Climber Work Positioning

Nate Moore, arborist crew leader with Chippers, Inc., prepares to install a non-retrievable redirect for his SRS. You can see he is using his lanyard in the standard configuration while setting up his non-retrievable redirect. Photos courtesy of the author.

Ascent and descent make up a small percentage of what occurs during tree-climbing operations. Much of the time in the canopy is spent in a work position. When we stop climbing to accomplish the specific tasks/objectives of the job order, we must position ourselves in a manner not only to safely accomplish the task but also to do so with the greatest ease of movement and stability. The more stable a position you can place yourself in, the less stress you will place on muscles, joints and your body overall.

Years ago, work positioning was accomplished with a buck strap or flip line. The latter gets its name from how loggers used to flip the line up the stem as they spiked to advance it. These tools are still around today in many forms, but with the advancement of technology also comes an advancement in tools and how we use them. In my opinion, among the greatest tools to aid work positioning today are the new work-positioning lanyard systems. At the root, they are made of similar components as climbing systems, but they also can incorporate specific tools designed for sole use as a lanyard. A good work-positioning lanyard should be able to be used in several configurations, from the standard flip-line setup to more advanced setups such as stationary rope systems (SRS) or multiple-stem, M-rig (aka V-rig) setups. The key here is having components that are compatible and can interface with the system in its full setup.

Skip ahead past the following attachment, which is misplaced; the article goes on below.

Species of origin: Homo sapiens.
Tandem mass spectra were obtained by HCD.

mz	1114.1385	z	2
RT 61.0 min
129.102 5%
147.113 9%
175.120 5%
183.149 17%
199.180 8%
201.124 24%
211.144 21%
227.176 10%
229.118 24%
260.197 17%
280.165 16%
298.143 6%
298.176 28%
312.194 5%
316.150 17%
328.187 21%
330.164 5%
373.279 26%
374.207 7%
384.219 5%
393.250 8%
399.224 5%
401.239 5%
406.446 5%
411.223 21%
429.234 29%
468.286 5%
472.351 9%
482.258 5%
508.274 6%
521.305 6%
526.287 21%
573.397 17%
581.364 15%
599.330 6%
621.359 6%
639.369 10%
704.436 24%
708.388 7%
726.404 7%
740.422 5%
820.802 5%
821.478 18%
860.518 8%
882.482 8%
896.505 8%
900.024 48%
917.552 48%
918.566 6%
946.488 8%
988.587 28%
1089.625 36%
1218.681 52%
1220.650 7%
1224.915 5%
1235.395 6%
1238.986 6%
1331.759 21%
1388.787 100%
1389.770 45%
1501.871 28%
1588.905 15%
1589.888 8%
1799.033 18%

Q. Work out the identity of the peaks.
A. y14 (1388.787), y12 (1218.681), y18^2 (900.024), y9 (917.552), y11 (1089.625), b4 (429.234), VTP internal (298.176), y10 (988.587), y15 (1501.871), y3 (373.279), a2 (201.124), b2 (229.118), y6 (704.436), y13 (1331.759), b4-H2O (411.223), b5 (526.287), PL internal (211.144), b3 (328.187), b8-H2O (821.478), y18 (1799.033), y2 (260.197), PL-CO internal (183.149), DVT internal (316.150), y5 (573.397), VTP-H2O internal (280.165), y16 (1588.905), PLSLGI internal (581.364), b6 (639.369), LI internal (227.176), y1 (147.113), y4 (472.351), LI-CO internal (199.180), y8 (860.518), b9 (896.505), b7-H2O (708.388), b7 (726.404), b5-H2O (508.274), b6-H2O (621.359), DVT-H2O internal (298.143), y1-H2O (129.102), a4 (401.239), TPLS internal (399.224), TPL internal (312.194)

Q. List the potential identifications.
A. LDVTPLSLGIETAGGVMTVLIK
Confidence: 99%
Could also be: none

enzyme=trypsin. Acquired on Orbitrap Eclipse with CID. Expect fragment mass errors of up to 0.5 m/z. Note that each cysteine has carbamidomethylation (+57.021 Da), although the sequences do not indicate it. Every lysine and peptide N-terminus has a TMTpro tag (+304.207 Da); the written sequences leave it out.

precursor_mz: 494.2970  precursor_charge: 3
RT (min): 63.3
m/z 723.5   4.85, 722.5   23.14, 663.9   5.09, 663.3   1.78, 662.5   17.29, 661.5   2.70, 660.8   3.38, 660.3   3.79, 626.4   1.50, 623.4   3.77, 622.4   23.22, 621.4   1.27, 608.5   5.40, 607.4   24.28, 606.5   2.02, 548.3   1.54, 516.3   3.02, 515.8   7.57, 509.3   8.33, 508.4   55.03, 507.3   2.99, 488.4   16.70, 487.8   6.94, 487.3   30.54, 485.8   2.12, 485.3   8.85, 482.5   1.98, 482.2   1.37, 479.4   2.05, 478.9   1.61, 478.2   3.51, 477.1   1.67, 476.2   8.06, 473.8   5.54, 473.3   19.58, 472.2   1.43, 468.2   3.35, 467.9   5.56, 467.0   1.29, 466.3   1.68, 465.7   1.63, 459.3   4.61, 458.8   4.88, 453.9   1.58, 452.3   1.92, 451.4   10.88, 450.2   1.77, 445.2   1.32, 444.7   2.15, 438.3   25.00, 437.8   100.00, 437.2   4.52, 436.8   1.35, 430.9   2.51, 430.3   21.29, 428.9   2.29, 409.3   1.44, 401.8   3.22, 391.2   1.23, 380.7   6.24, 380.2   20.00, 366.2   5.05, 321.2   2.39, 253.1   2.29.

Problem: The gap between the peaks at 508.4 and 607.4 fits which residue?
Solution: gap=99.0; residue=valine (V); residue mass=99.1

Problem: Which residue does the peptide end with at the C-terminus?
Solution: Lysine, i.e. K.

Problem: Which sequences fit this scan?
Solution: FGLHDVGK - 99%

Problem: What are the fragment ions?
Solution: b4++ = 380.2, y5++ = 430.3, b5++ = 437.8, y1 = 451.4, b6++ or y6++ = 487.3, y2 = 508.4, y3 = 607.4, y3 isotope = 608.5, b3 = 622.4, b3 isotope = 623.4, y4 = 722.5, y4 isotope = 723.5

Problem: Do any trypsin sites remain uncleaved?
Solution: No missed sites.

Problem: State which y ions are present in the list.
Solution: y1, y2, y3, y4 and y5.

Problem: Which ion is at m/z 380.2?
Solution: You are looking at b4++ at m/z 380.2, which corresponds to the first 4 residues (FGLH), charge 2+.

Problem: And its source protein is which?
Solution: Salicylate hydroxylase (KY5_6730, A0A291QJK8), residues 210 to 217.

Several manufacturers create ready-to-use systems, and one of my favorites is the hipStar Flex (formally the CE Lanyard) by Teufelberger. As a climber of many years, I chose this device due to its robust testing standards, rebuildable nature and ease of use.